Thus, there is a need in the art for a system and method of producing hyper-spectral image cube data, for use in hyper-spectral processing, which does not require multiple exposures or inordinately large amounts of processing time.
The need in the art is addressed by the systems and methods for producing a spectrally segmented image of an object field of the present invention. Generally, the system includes an optical system that focuses light received from the object field along a focal plane and a field stop positioned within the optical system that selectively transmits the light from the object field using a plurality of apertures that are formed therein. The system also includes a diffractive element positioned within the optical system that spectrally spreads, along the focal plane, the light transmitted through the plurality of apertures.
In a refinement of the present invention, the system further includes a focal plane array sensor positioned coincident with the focal plane. The plurality of apertures may be parallel slots, or may be arranged in a geometrically repetitive pattern. The plurality of apertures may be square apertures. In a particular refinement, the plurality of apertures are spaced such that the spectrally spread light transmitted through any given aperture and incident upon the focal plane does not overlap on the focal plane with the light transmitted through any other aperture. In a specific embodiment of the present invention, the diffractive element is a diffraction grating. The diffractive element may diffract light in one direction, two directions, or plural directions.
In a refinement of the present invention, the optical system further includes a first lens group positioned to receive the light from the object field and form a first image thereof at the position of the field stop. Also, a second lens group is positioned to collimate the light from the first image, and, the diffractive element is positioned along the path of the collimated light. Finally, a third lens group is positioned to receive the collimated and diffracted light, and to form a second image thereof at the focal plane.
In a specific embodiment, the system further includes a processor coupled to a plurality of pixels in the focal plane array and a memory coupled to the processor for storing image data organized as a hyper-spectral cube. In operation, the processor reads spectrally spread light energy values from the plurality of pixels and stores the light energy values in the memory, which are organized as a hyper-spectral cube.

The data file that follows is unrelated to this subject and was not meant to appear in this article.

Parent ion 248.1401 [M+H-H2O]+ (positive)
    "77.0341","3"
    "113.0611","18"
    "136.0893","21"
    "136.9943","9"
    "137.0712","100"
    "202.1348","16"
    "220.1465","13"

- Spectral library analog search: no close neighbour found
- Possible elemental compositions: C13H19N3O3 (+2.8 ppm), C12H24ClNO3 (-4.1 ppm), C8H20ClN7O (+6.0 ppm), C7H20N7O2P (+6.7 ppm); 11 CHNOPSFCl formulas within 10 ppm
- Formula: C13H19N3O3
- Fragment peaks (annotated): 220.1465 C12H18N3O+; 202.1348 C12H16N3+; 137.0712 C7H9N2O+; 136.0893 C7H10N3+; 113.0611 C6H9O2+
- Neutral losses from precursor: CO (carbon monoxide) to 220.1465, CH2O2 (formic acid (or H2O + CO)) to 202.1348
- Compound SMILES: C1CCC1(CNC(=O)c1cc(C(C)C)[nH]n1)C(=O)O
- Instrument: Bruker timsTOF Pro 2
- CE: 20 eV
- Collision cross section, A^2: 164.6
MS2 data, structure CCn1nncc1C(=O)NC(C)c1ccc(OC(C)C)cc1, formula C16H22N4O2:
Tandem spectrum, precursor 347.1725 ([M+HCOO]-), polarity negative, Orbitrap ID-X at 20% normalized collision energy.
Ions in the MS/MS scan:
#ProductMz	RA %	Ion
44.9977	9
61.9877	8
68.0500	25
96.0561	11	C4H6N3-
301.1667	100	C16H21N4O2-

The present invention also teaches a method of producing a spectrally segmented image of an object field on a focal plane in a system that has a field stop with a plurality of apertures formed therein. The method includes the steps of selectively transmitting light by passing the light received from the object field through the plurality of apertures in the field stop and then diffracting the selectively transmitted light to spectrally spread the light. Finally, focusing the selectively transmitted and spectrally spread light along the focal plane.
In a specific embodiment, a focal plane array having plural pixel sensing elements therein is positioned coincident with the focal plane. The method includes the further step of spectrally segmenting the image according to the pixel size and spacing in relation to the diffracting step. The plurality of apertures may be parallel slots or may be arranged in a geometrically repetitive pattern. The plurality of apertures may be square apertures. In a refinement of the present invention, the plurality of apertures are spaced such that the spectrally spread light transmitted through any given aperture and incident upon the focal plane does not overlap on the focal plane with the light transmitted through any other aperture. In a specific embodiment, the diffractive element is a diffraction grating. The diffractive element may diffract light in one, two directions or plural directions. The method may include the further step of reading the light energy levels read from the plurality of pixels and organizing them as a hyper-spectral cube of data.
Illustrative embodiments and exemplary applications will now be described with reference to the accompanying drawings to disclose the advantageous teachings of the present invention.
While the present invention is described herein with reference to illustrative embodiments for particular applications, it should be understood that the invention is not limited thereto. Those having ordinary skill in the art and access to the teachings provided herein will recognize additional modifications, applications, and embodiments within the scope thereof and additional fields in which the present invention would be of significant utility.